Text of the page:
Babyproofing Your Marriage

Whether you already have a baby, children, or have friends with offspring, I’m sure you have heard the complaints about the stresses babies bring to life in general. The thing is, they are not simply complaints but very real issues that do occur. Nevertheless, children are a big blessing, and enjoying them as well as your marriage or partnership, and life, in general, is absolutely possible. It just requires a bit of honesty and babyproofing.

Just as you would your home, it is wise to take time to babyproof your marriage in time for the little one’s arrival. Please don’t take any of this as condescending advice, as with babies it really is each to his own, but here are some researched tips on the matter.

  1. The realization you are not alone

It seems mothers are happy to talk endlessly about baby topics but when it comes to the real struggles, there is an unspoken code of silence. Almost as if people show their best or their baby’s best but hide the messy stuff and suffer alone. It helps to realize everyone struggles and babies bring a certain type of pressure to life that affects every aspect of it. Being prepared for it to be tough is one thing, but when you are going through it, rest assured you are not alone and do not fear to reach out for support.

  1. Stress multiplied

Be prepared that the same issues that have always occurred will be multiplied with the presence of a baby or children. What was hard financially before, will be so much harder now. This applies to finding downtime, having no energy, being sleep-deprived, etc. Be prepared for this, talk about it, and encourage each other. It doesn’t have to break you and if you work out strategies before as one team, then it will be much easier to feel compassion for the other and work through it when it comes.

  1. Changing roles

Understand your changing roles and come to accept them. This is difficult particularly if the mother is accustomed to being the career-driven one and now has to (quite naturally) be the baby’s lifeline in the first few months. It is also difficult if the father has a stressful job for which he must be well-rested and it is difficult leaving at the crack of dawn every day knowing his precious partner and baby are at home. However roles have to be ever-changing based on the babies’ or children’s needs and for this to be a smooth transition, there needs to be an element of acceptance and respect for each parent’s contribution to the family, be it emotional, financial, or otherwise.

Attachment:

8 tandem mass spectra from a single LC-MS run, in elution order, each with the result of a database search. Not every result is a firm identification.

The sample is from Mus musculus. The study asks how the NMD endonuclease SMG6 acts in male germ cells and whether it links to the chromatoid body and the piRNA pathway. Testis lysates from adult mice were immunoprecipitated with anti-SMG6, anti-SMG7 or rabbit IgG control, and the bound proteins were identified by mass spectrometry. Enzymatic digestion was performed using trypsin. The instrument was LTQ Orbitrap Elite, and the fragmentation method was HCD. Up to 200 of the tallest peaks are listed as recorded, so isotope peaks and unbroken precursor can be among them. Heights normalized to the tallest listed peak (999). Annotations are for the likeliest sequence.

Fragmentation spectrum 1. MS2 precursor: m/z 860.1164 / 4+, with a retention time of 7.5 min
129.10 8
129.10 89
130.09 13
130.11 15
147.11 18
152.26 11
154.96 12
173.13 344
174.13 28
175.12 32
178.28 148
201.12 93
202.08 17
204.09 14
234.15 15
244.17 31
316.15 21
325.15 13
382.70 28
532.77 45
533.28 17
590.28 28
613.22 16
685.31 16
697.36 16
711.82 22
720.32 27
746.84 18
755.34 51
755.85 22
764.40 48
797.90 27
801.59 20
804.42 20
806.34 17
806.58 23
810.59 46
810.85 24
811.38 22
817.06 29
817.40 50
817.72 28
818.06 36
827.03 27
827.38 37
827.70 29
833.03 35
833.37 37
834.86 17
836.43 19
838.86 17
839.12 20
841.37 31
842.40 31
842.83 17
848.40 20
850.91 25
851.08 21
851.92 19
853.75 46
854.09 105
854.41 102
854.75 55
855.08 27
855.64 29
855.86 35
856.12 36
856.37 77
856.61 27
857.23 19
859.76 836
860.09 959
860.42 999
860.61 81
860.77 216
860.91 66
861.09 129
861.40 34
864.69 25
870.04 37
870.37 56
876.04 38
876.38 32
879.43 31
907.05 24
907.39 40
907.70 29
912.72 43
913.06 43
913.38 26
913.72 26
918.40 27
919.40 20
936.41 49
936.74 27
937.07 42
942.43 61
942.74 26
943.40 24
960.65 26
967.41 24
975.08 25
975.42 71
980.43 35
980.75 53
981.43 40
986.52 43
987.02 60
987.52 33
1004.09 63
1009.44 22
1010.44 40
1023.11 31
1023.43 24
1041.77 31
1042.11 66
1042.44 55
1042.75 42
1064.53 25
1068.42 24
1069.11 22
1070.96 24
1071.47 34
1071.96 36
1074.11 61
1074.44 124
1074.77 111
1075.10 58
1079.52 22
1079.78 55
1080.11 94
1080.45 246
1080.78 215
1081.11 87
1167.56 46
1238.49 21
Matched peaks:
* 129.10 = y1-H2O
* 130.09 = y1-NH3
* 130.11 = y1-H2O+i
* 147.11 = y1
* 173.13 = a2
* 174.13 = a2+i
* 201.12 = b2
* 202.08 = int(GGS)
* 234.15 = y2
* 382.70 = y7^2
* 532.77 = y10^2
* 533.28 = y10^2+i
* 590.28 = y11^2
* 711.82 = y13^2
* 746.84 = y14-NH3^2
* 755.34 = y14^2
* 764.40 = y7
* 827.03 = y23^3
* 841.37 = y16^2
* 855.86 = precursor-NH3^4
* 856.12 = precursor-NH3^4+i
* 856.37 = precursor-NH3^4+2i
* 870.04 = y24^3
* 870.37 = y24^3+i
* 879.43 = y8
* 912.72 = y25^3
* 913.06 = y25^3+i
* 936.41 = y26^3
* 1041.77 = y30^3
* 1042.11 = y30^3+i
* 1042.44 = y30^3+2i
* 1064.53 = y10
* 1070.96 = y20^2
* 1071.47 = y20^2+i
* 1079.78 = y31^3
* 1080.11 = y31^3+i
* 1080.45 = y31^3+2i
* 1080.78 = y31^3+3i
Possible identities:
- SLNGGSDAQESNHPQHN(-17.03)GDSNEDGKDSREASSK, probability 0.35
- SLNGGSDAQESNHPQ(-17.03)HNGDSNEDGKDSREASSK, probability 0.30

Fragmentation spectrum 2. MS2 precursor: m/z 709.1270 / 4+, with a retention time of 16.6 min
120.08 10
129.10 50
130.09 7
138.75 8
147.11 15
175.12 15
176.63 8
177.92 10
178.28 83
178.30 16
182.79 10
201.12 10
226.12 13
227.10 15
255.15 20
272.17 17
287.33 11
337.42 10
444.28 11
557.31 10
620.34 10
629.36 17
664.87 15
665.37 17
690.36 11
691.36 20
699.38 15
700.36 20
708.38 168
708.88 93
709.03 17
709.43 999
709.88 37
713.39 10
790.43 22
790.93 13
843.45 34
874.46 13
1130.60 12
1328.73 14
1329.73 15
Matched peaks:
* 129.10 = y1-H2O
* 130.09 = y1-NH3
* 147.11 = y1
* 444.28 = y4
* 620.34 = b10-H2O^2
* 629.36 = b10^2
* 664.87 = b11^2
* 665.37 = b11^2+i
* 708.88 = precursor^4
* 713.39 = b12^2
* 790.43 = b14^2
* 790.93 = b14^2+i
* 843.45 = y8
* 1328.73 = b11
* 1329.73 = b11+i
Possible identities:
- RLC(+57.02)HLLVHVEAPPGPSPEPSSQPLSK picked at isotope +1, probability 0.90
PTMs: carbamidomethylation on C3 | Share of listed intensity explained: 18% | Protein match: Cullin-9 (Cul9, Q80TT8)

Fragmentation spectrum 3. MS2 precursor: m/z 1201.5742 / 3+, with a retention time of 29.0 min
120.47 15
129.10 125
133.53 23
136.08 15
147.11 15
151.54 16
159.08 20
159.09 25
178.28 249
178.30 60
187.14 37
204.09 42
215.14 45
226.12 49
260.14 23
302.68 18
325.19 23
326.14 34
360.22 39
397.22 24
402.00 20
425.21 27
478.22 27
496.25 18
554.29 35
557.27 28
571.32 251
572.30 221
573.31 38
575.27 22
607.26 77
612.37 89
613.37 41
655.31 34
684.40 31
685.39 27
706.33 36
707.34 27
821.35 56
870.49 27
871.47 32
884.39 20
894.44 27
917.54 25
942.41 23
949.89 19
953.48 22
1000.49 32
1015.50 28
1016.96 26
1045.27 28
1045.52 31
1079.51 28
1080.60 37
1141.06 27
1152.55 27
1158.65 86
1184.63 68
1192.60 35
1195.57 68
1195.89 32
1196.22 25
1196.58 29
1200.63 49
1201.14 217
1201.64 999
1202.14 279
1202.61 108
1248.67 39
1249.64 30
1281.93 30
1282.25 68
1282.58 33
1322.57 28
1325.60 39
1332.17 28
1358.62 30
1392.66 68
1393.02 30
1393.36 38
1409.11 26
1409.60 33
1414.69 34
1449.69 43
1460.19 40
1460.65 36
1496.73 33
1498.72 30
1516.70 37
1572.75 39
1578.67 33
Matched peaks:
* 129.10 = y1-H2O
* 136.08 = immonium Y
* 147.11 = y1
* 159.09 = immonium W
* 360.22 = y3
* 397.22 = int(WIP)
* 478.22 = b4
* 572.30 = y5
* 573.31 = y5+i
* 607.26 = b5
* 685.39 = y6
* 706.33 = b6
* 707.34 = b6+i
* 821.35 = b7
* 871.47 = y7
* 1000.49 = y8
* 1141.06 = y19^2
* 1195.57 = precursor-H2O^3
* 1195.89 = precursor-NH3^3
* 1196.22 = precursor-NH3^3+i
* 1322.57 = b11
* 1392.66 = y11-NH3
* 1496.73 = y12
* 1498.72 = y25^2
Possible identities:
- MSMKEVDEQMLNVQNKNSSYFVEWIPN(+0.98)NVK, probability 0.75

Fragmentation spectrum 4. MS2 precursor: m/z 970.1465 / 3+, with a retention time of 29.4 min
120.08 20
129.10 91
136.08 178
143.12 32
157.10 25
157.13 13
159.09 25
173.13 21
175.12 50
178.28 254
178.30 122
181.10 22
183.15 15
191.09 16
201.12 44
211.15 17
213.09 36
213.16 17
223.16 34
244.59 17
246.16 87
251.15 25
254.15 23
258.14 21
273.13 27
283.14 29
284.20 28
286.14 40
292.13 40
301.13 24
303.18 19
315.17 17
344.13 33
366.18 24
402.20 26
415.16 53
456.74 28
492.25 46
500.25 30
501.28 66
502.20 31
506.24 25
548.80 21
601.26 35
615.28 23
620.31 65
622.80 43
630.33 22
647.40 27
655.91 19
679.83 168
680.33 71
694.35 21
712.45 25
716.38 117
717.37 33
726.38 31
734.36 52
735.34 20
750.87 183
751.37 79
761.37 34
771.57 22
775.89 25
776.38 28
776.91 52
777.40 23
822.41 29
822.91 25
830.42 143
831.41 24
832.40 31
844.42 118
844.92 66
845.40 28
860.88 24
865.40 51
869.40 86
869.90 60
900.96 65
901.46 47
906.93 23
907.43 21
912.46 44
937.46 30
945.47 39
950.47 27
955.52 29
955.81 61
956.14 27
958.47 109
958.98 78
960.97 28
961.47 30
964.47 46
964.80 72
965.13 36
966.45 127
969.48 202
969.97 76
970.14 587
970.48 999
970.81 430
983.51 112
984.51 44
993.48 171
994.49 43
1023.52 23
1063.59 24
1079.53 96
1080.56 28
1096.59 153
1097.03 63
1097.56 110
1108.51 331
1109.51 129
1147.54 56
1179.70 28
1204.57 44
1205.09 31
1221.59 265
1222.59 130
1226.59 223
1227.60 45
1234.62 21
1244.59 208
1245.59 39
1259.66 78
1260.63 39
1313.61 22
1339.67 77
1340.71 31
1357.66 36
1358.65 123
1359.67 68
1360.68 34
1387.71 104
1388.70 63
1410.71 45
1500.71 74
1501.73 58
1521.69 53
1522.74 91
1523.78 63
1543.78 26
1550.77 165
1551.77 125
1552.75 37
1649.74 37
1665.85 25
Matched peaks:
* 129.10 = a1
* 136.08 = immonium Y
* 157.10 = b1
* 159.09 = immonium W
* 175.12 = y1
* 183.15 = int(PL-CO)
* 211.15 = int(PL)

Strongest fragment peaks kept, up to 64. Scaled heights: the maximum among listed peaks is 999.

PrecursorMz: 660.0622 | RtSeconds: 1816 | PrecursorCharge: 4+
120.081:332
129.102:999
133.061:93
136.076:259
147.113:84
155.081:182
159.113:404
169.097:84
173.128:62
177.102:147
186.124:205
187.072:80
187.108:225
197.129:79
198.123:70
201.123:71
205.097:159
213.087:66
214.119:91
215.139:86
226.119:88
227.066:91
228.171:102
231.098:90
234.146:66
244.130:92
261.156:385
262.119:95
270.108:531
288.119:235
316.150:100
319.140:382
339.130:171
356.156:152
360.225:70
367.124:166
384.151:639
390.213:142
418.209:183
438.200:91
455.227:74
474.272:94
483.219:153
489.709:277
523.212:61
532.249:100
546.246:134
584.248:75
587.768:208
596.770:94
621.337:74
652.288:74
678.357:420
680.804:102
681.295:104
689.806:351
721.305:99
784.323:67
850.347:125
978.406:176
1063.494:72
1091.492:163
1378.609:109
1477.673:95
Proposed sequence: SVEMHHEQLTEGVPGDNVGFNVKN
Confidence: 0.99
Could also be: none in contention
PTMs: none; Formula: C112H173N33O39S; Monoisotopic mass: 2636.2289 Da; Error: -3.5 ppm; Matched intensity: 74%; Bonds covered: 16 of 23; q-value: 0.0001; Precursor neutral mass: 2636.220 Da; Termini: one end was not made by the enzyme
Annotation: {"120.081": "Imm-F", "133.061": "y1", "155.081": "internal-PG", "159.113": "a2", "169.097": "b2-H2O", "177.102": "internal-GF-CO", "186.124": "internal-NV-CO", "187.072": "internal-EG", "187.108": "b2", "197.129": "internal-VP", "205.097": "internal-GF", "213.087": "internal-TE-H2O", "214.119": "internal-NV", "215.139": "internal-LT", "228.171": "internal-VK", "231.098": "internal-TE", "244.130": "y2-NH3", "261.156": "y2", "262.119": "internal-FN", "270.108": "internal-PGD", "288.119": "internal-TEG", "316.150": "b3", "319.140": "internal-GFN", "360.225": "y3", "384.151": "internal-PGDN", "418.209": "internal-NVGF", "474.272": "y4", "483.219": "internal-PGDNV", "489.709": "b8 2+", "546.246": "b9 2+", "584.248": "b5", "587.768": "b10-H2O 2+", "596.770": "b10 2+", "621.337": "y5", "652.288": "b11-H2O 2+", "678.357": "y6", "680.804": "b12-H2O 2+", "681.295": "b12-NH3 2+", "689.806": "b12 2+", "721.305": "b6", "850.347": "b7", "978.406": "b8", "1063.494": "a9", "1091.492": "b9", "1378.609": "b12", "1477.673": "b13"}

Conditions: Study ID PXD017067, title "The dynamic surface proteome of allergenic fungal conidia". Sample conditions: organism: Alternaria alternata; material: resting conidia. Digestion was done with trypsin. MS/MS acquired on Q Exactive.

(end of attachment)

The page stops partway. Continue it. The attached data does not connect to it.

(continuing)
1. Combatting the dullness

Not that having a baby is dull, but it is tiring and tedious at times and this can translate into the dull conversation and general disinterest if it isn’t dealt with properly. A simple thing to do to combat this is scheduling time to talk about all the logistical things that are sure to arise with having a little one, and then outside those times, try to relax, enjoy the family and talk about anything else. As difficult as it may be, try to schedule times with the use of in-laws, friends, or even just the baby monitor, to sit and enjoy a movie for example.

If you’re spent and conversation reserves are dry, simply just relax and be. Taking time out together is so important. This can extend to your alone time and romantic time. Though it may be the last thing on the mother’s mind and certainly the last thing sleep-deprived people feel like, it has long been suggested by experts to schedule a time to enjoy each other in every sense. With so many new pressures, the last thing anyone needs is to feel detached and distant from the one person they need unwavering support from.

  1. Have compassion always

This involves having compassion for the other parent as well as yourself. Stop score-keeping especially when it comes to care of the baby and try to share duties or do them together. It would be very easy to keep score when feeling sleep-deprived particularly if one parent does the most of one duty simply due to them being around more. But nagging and score-keeping ironically have the opposite effect of the intended fairness that is sought – and perhaps not surprisingly so.

If each parent’s sole aim, despite fatigue, is to look after the other – then both will end up feeling looked after and respected. And this will certainly make it easier to do the necessary duties with as much cheer as sleep deprivation will allow. It is also necessary to have compassion for yourself. You can only do your best in what is a very difficult time of life and you need to give yourself a break every so often. The phase will pass, as all things do.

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